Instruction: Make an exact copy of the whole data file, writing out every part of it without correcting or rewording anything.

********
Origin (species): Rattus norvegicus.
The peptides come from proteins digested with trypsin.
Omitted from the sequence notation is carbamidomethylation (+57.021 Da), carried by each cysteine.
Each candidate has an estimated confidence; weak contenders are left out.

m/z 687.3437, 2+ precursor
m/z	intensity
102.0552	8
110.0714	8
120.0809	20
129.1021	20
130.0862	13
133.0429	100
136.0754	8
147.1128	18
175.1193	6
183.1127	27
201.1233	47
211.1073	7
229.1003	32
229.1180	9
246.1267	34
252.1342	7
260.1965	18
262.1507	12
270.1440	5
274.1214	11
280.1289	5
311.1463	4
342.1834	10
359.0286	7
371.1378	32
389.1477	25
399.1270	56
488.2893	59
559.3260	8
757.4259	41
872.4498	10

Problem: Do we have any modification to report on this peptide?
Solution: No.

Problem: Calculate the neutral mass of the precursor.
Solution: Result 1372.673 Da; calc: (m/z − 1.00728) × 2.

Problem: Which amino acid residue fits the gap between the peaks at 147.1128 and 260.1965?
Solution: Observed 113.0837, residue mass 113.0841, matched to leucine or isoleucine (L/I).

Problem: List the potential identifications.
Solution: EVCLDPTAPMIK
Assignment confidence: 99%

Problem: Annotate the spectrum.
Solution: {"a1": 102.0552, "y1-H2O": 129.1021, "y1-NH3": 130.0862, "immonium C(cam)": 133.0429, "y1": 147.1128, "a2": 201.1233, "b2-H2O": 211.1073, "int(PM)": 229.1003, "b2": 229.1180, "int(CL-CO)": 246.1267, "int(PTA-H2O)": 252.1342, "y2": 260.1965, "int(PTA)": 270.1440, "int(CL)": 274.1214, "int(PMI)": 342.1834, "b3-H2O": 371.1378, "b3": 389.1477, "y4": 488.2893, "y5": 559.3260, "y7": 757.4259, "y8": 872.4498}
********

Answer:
Origin (species): Rattus norvegicus.
The peptides come from proteins digested with trypsin.
Omitted from the sequence notation is carbamidomethylation (+57.021 Da), carried by each cysteine.
Each candidate has an estimated confidence; weak contenders are left out.

m/z 687.3437, 2+ precursor
m/z	intensity
102.0552	8
110.0714	8
120.0809	20
129.1021	20
130.0862	13
133.0429	100
136.0754	8
147.1128	18
175.1193	6
183.1127	27
201.1233	47
211.1073	7
229.1003	32
229.1180	9
246.1267	34
252.1342	7
260.1965	18
262.1507	12
270.1440	5
274.1214	11
280.1289	5
311.1463	4
342.1834	10
359.0286	7
371.1378	32
389.1477	25
399.1270	56
488.2893	59
559.3260	8
757.4259	41
872.4498	10

Problem: Do we have any modification to report on this peptide?
Solution: No.

Problem: Calculate the neutral mass of the precursor.
Solution: Result 1372.673 Da; calc: (m/z − 1.00728) × 2.

Problem: Which amino acid residue fits the gap between the peaks at 147.1128 and 260.1965?
Solution: Observed 113.0837, residue mass 113.0841, matched to leucine or isoleucine (L/I).

Problem: List the potential identifications.
Solution: EVCLDPTAPMIK
Assignment confidence: 99%

Problem: Annotate the spectrum.
Solution: {"a1": 102.0552, "y1-H2O": 129.1021, "y1-NH3": 130.0862, "immonium C(cam)": 133.0429, "y1": 147.1128, "a2": 201.1233, "b2-H2O": 211.1073, "int(PM)": 229.1003, "b2": 229.1180, "int(CL-CO)": 246.1267, "int(PTA-H2O)": 252.1342, "y2": 260.1965, "int(PTA)": 270.1440, "int(CL)": 274.1214, "int(PMI)": 342.1834, "b3-H2O": 371.1378, "b3": 389.1477, "y4": 488.2893, "y5": 559.3260, "y7": 757.4259, "y8": 872.4498}